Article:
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Alfred Whaley Cole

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Published : 9 Articles
Pen Names : None
Date of Birth : N/A
Death : N/A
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Judge, Q.C. Born at Highbury, near London. Student at London University. For short time, clerk in office of his uncle, a London solicitor. Undecided as to career, embarked in 1841 on an emigrant ship bound for New Zealand; ship wrecked off coast of Cape Town. Stayed five years in Cape Colony, then returned to England. Admitted at Middle Temple, 1847; called to the bar, 1850. While waiting for briefs, turned to writing, but found writing hard to earn a living by. Sailed for Cape Town, 1856. Admitted advocate, Cape Colony bar; successful in private practice; appointed acting judge, later judge; Q.C., 1880; retired, 1891. At various times represented in Parliament four separate divisions of the Colony; was for many years Colonial Law lecturer. Died at Wynberg, near Cape Town. Best account of Cole is in South African Law Journal, February 1935. In early life contributed to Bentley's Miscellany and Sharpe's. Published The Cape and the Kafirs, 1852; Legends in Verse, 1855; two novels, and three books of tales and sketches. In Cape Colony was cofounder and for some years editor of Cape Monthly Magazine; for shorter time, editor of South African Magazine; contributed articles, also verse, to periodicals. His "Three Idylls of a Prince", written on occasion of Prince Alfred's first visit to the Cape, said to have "heartily amused" Queen Victoria and the Princess Royal. Published Reminiscences, 1896.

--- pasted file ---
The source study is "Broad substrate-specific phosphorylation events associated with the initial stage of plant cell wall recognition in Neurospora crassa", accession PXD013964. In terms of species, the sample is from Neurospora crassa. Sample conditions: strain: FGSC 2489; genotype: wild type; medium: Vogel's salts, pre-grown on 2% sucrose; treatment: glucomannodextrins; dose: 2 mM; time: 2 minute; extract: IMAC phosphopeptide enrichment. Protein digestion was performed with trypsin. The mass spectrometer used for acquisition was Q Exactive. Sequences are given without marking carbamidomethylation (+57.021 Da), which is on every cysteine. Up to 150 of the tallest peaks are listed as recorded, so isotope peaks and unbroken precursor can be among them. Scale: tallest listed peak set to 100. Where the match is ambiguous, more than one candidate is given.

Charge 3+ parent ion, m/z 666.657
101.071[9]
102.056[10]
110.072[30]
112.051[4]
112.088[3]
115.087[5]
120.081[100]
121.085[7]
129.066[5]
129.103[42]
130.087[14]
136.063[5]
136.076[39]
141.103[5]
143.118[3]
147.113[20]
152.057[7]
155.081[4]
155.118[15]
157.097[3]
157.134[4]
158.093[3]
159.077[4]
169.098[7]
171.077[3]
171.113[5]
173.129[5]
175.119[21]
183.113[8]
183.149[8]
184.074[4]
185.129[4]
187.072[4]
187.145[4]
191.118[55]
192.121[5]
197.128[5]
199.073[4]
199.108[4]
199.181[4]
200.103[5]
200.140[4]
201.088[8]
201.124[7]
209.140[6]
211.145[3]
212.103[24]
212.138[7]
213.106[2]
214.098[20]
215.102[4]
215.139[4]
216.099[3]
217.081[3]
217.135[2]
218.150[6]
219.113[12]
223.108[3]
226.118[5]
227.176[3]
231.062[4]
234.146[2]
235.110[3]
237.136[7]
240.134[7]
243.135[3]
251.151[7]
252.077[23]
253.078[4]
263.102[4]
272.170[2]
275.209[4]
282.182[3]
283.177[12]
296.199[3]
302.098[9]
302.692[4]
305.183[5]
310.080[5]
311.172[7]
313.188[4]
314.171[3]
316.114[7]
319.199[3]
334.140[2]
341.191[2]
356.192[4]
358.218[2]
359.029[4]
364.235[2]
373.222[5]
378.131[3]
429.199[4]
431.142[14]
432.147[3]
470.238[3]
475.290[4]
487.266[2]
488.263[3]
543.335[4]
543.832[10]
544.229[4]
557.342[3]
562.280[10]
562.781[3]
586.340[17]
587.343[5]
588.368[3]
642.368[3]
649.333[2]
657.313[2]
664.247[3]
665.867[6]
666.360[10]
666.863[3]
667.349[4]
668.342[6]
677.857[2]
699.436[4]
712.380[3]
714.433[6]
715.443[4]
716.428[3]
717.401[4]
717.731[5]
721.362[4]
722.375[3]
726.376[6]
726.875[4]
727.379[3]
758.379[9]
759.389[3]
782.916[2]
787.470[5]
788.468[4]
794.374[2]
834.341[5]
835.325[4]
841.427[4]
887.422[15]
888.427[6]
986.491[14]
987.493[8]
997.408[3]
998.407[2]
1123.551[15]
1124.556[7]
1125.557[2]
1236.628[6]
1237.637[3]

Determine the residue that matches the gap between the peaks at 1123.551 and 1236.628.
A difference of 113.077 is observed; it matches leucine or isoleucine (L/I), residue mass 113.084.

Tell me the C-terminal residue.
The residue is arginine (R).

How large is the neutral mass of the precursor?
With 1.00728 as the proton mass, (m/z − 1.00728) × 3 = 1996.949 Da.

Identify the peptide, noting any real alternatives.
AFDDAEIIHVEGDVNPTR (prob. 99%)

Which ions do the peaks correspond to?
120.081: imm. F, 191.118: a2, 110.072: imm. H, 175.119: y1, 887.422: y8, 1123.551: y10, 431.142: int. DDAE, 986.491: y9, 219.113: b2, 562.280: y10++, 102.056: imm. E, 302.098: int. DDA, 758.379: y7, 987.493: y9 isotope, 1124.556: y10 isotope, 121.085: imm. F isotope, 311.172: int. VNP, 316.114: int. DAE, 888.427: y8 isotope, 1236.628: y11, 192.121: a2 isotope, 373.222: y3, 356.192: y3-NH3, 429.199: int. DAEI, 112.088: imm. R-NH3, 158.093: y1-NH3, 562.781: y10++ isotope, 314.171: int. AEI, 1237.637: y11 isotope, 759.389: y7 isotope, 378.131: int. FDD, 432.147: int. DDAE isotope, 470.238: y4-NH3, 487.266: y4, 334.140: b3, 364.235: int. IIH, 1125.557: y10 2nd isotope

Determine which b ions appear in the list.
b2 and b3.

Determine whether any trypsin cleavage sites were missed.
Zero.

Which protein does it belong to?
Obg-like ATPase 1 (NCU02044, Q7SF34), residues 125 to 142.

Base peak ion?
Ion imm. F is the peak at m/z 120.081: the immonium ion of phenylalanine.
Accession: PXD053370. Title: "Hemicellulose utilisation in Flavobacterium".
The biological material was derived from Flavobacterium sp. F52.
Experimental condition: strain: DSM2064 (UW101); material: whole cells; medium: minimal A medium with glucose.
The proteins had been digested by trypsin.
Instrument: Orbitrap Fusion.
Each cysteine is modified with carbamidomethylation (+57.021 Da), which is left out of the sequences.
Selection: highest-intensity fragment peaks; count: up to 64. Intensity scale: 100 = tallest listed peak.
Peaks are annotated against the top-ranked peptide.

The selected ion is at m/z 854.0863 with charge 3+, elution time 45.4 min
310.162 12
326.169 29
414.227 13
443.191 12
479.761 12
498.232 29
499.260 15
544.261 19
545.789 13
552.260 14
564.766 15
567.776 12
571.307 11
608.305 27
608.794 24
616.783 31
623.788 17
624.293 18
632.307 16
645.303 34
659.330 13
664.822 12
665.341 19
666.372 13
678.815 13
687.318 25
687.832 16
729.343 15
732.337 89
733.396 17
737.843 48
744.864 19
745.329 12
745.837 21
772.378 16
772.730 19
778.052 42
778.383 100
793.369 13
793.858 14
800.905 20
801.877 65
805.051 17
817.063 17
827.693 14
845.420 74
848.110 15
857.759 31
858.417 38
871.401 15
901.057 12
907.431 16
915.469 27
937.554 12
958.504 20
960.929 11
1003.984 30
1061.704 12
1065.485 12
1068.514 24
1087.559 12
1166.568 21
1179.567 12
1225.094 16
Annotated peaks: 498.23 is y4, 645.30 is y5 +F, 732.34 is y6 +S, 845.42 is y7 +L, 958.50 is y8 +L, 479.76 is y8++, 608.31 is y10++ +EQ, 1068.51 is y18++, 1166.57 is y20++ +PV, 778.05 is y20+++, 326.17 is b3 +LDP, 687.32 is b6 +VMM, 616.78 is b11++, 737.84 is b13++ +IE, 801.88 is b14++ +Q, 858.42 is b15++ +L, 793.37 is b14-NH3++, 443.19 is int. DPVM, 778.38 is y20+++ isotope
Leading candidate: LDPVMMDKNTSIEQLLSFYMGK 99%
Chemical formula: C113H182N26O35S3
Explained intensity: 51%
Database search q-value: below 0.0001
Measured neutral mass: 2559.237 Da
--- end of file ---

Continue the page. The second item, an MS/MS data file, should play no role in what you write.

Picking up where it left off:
During the time that he kept terms at the Middle Temple, wrote Cole (Reminiscences, p. 3), Dickens and Thackeray were "among my fellow 'students'". (Dickens had entered his name at the Middle Temple in 1839, but did not eat dinners there, stated Forster, until "many years later").

Editorial comment prefaced to the first installment of Cole's 'Cape Sketches' in H.W. identified the writer as a "gentleman ... who has passed five active years in the colony of the Cape of Good Hope", and characterized the sketches as "amusing and instructive".

Cole's 'Martyrs of Chancery' dealing with the offence of contempt of Court and citing instances of persons who had been "Chancery prisoners" for ten, twenty, and thirty years, provoked a reply from Sir Edward B. Sugden, framer of the act of 1830 intended to clear prisons of persons so confined. The H.W. article, wrote Sugden in a letter to the Times, January 7 1851, contained misstatements; it misinterpreted facts; it was calculated "to prejudice the due administration of justice, and to direct public feeling into a wrong channel". Sugden took the author of 'Martyrs of Chancery' to be Dickens. "I grieve", he wrote, "to see a writer of such distinguished reputation ... condescend to write such an article". H.W.'s reply to Sugden's letter, assigned in the Office Book to Wills and Cole, pointed out that certain of Sugden's statements were self-contradictory; that his "excellent" act of 1830 was a "curative after mischief done", rather than a preventive of mischief; and that, even as such, its provisions were largely inoperative in the present state of Chancery administration. It cited, with name and dates, a case proving this point.

Author: Anne Lohrli; © University of Toronto Press, 1973.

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